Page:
Tag Archives: Volcano Watch

Volcano Watch: Reminders to be prepared for nature’s fury


Hawaii News Digest, 15 October 2017, 1545 UTC, Post #15777.

Source:

http://www.hawaiitribune-herald.com/news/features/volcano-watch-reminders-be-prepared-nature-s-fury

Accessed on 15 October 2017, 1545 UTC.

Please click link to read the full story.

Comment:

This article provides a look at earthquakes and what can be done to mitigate their damage.  The scientists at the U.S. Geological Survey’s Hawaiian Volcano Observatory review the damaging earthquakes over the past few months in Mexico and in other areas and outline what must be done to prepare for these unexpected events.

The article ends with an analysis of current volcanic activity on Hawaii Island:

“This past week, Kilauea Volcano’s summit lava lake level fluctuated with summit inflation and deflation, ranging about 32-39 m (105-128 ft) below the vent rim. On the East Rift Zone, the 61g flow remained active, with lava entering the ocean near Kamokuna and surface breakouts downslope of Pu‘u ‘O‘o. The 61g flows do not pose an immediate threat to nearby communities.”

“Mauna Loa is not erupting. Rates of deformation and seismicity did not change significantly during the past week, but persist above long-term background levels. Small-magnitude earthquakes occurred beneath the summit caldera and upper Southwest Rift Zone, primarily at depths less than 5 km (3 mi), with some deeper events at depths of 5-13 km (3-8 mi). GPS measurements continue to show deformation related to inflation of a magma reservoir beneath the summit and upper Southwest Rift Zone. No significant changes in volcanic gas emissions were measured.”

“No earthquakes were reported felt on the Island of Hawaii during the past week.”

For the latest State of Hawaii, Hawaii Island, and local sports news, please check the blog sidebars.  These news feeds are updated daily.

Opinions expressed in this blog are mine unless otherwise stated.

Thanks for joining us today.

Until next time,

Russ Roberts

Hawaii News Digest

https://prgnewshawaii.wordpress.com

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Volcano Watch: Thermal maps help with the pahoehoe challenge


Hawaii News Digest, 24 September 2017, 1600 UTC, Post #15650.

Source:

http://www.hawaiitribune-herald.com/news/community/volcano-watch-thermal-maps-help-pahoehoe-challenge

Accessed on 24 September 2017, 1600 UTC.

Please click link to read the full story.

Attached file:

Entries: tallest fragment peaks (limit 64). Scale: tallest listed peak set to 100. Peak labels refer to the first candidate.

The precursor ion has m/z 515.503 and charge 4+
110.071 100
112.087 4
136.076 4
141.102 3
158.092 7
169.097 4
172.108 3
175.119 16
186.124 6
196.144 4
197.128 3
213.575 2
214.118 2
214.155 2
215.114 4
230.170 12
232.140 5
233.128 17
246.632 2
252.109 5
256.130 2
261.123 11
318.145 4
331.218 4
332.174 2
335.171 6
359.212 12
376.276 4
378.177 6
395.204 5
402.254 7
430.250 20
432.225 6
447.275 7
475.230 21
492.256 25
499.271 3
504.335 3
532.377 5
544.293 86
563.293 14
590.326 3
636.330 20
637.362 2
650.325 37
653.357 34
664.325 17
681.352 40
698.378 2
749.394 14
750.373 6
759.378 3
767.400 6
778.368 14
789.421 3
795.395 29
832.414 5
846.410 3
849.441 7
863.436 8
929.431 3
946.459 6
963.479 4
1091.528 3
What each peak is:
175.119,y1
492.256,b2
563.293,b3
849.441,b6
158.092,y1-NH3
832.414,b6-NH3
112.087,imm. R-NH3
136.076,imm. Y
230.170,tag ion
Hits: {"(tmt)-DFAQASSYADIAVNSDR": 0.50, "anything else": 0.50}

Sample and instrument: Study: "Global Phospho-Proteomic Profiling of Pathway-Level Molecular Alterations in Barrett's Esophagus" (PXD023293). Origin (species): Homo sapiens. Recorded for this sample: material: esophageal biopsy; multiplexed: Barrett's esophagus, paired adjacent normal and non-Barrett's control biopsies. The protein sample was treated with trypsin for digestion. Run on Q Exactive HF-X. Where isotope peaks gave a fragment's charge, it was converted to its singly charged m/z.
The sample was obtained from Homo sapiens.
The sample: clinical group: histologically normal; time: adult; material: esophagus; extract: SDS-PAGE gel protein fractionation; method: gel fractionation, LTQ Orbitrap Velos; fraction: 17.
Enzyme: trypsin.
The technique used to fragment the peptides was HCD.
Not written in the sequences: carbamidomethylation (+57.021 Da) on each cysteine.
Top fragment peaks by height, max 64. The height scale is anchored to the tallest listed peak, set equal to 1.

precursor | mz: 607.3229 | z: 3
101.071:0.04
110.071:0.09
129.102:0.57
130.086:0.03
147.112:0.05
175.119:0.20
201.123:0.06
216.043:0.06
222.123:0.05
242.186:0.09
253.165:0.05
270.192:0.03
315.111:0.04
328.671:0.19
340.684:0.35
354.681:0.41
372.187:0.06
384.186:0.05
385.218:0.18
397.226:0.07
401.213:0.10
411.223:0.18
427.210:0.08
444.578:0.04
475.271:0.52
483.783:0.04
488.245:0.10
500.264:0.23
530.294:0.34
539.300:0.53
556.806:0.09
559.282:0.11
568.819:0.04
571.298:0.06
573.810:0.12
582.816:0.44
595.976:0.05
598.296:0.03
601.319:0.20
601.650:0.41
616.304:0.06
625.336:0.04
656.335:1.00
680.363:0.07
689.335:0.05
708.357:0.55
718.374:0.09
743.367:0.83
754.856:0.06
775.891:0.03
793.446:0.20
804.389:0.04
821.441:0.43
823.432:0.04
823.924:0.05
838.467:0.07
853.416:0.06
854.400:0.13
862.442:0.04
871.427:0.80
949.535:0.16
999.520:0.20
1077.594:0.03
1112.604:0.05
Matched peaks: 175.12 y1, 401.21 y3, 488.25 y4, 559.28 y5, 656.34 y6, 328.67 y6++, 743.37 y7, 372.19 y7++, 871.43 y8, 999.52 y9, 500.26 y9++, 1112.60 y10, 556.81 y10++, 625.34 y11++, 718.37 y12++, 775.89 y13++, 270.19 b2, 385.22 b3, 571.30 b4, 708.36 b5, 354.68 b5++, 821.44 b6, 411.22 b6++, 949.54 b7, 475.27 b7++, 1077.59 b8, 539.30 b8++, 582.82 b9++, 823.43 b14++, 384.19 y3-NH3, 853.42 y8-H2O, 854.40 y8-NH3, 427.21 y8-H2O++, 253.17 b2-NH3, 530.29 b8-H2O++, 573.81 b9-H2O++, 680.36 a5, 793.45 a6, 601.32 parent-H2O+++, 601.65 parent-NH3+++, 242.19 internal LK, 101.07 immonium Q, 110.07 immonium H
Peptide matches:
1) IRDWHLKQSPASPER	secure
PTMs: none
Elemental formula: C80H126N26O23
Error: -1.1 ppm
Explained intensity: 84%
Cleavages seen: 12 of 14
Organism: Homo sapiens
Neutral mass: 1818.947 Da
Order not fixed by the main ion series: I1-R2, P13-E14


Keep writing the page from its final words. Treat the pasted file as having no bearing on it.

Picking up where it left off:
Comment:

This edition of “Volcano Watch” addresses the issue of pahoehoe lava flows and what can be done to better monitor their development and flow patterns.

Over the past 34 years, pahoehoe lava from the Kilauea Volcano and the Pu’u O’u eruption have covered much of Kalapana, endangered Pahoa town, and buried most of the Royal Gardens subdivision.

Pahoehoe lava flows are difficult to monitor and predict.  Scientists at the Hawaiian Volcano Observatory (HVO) have developed ways to use thermal mapping to predict the course of these dangerous lava flow which can destroy homes and local forests.

This installment of “Volcano Watch” describes one technique that enables better monitoring of these lava flows:

“During our routine helicopter overflights, we use a hand-held thermal camera to collect a series of overlapping, oblique images along the entire length of the lava flow, from the vent to the ocean entry. We then use “structure-from-motion” computer software to stitch the individual images into a large mosaic.”

“This type of software uses the overlapping images to calculate the exact three-dimensional position of each image pixel on the surface of the Earth. We insert a handful of known coordinates in the image mosaic as “ground control” points, which provide “georeference” for the mosaic and orients it to its correct position on the Earth’s surface.”

“This mosaic of thermal images is basically a thermal map of the lava flow surface, and it reveals the exact location of all the active surface breakouts. The map provides a highly accurate picture of surface activity, improving our ability to anticipate where lava might advance. The added benefit is that we can precisely map the path of the main lava tube, which produces a subtle line of warm temperatures on the surface.”

While we may not be able to stop these destructive lava flows, scientists now have tools, such as thermal mapping, to predict where these flows may go, thus increasing public awareness and community safety.

For the latest State of Hawaii, Hawaii Island, and local sports news, please check the blog sidebars.  These news feeds are updated daily.

Opinions expressed in this blog are mine unless otherwise stated.

Thanks for joining us today.

Until next time,

Russ Roberts

Hawaii News Digest

https://prgnewshawaii.wordpress.com

Volcano Watch: Mauna Loa update–unrest continues, but outcome is uncertain


Hawaii News Digest, 17 September 2017, 1530 UTC.

Source: